A Return to Policy

Written By: Bonnie Wilt-Hild, Op-Ed Writer

I know this statement will be relatively unpopular but I am going to say it anyway, thank goodness for the return of the FHA mortgage insurance program” In a HUD Public Affairs publication, No. 12-037, issued on February 27, 2012, HUD announced its intentions of again raising the UFMIP and MMI premiums to not only protect their capital reserves but also to encourage the return of private capital into the residential mortgage market. In short everyone where your upper income borrowers are concerned it simply makes more sense to place them into conventional loan programs with traditional private mortgage insurance where the increases will have a relatively low impact from a dollar and cent’s standpoint for low to moderate income borrowers purchasing affordable housing. The announcement stated the following;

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“February 27, 2012
WASHINGTON – As part of ongoing efforts to encourage the return of private capital in the residential mortgage market and strengthen the Federal Housing Administration’s (FHA) Mutual Mortgage Insurance Fund, Acting FHA Commissioner Carol Galante today announced a new premium structure for FHA-insured single family mortgage loans. FHA will increase its annual mortgage insurance premium (MIP) by 0.10 percent for loans under $625,500 and by 0.35 percent for loans above that amount. Upfront premiums (UFMIP) will also increase by 0.75 percent. “
“After careful analysis of the market and the health of the MMI fund, we have determined that it is appropriate to increase mortgage insurance premiums in order to help protect our capital reserves and to continue encouraging the return of private capital to the housing market,” said Galante. “These modest increases are one of several measures we are taking towards meeting the Congressionally mandated two percent reserve threshold, while allowing FHA to remain a valuable option for low- to moderate-income borrowers.”

I know a lot of you are thinking that these changes will price many individuals out of the market because of the impact the increased monthly MI will have on many borrowers who are borrowing at the upper end of the statutory loan limits and you are correct. Monthly MI for loan amounts greater than $625000 will now sit at 1.50% which equate to a monthly MI fee for those borrowers of $781.25 monthly on a loan amount of $625000.00. For the low to moderate income borrower however it is quite affordable at an increase of only .10% and honestly that that this program was developed for and I, as an underwriter who has been underwriting the program for 20 some odd year now am grateful for the changes.

You have all heard me complain of the difficulties involved in applying underwriting guidelines designed for the lower income segment of the population to upper income borrowers. Quite frankly, upper income borrowers should be well qualified under every circumstance. To allow a flexible commonsense approach where underwriting is concerned for a borrower who is borrowing $729500.00 is ridiculous. Someone who is purchasing a property at almost three quarters of million dollars should be able to put at least 10% down, have acceptable ratio’s, outstanding credit and at least 6 months PITI in reserves, if they don’t they need to scale back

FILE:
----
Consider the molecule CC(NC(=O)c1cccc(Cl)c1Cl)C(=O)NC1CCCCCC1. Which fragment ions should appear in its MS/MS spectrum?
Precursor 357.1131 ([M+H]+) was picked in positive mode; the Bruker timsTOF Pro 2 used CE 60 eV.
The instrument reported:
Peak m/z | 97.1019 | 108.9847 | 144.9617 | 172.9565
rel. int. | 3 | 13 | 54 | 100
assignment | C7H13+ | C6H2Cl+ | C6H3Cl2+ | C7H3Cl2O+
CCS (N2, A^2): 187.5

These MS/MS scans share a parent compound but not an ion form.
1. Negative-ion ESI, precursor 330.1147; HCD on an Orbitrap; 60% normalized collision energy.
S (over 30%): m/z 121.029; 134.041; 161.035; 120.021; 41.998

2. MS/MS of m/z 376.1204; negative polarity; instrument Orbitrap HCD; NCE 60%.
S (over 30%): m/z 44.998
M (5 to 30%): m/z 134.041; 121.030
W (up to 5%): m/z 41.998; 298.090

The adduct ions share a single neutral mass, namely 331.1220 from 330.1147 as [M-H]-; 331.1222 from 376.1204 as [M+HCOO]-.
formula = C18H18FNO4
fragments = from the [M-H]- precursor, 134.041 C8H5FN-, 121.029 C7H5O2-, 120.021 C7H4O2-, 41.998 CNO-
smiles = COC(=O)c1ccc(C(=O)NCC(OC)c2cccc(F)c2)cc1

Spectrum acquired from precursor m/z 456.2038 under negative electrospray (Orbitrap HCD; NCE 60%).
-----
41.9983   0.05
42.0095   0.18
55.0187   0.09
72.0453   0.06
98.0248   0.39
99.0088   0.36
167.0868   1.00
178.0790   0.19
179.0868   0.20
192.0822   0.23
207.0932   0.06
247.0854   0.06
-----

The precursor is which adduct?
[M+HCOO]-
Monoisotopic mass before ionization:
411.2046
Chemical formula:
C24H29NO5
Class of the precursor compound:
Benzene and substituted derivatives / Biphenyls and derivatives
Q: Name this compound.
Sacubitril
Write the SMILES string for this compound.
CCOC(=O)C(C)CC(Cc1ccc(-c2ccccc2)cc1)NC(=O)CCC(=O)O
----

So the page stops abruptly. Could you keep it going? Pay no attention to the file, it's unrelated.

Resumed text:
Because they are not at all ready for a monthly mortgage payment of $5659.00 which is what the PITI and MI would run on that kind of a mortgage. Lower income borrowers however simply present significantly less risk from both a default and MMI claim perspective. Bottom line is low to median priced homes do not lose value as quickly as upper priced homes, monthly mortgage payments for homes in these price range are often comparable to market rental rates which result in little or no increase in housing expense and the amount of a claim paid on such a property is significantly less than a claim paid on a mortgage of $729500.00.

Need FHA Training? CLICK HERE: http://www.FHA-Classes.org

In closing I would like to say that when the FHA mortgage insurance program was designed it was designed for the low to moderate income borrower, not as a federally subsides mortgage insurance program to replace all existing mortgage programs for all class of borrowers when they don’t qualify for other mortgage programs, so I am happy that the program is being returned to the population it was designed for. In addition, I am hoping that moving forward, as risk decreases where the program is concerned the overzealous investor overlays that were implemented to thwart program abuse will also go away so we can get back to business as usual. Have a great week.

About The Author

Bonnie Wilt-Hild - As an op-ed writer, Bonnie has held many mortgage underwriting positions, including Senior FHA DE Underwriter for a major lending institution. With over 25+ years of senior-level FHA/VA Government underwriting experience, Bonnie is considered the "Queen of FHA Loans".

Opinion-Editorial (Op-Ed) Disclaimer For NAMP® Library Articles: The views and opinions expressed in the NAMP® Library articles are those of the authors and do not necessarily reflect any official NAMP® policy or position. Examples of analysis performed within this article are only examples. They should not be utilized in real-world application as they are based only on very limited and dated open source information. Assumptions made within the analysis are not reflective of the position of NAMP®. Nothing contained in this article should be considered legal advice.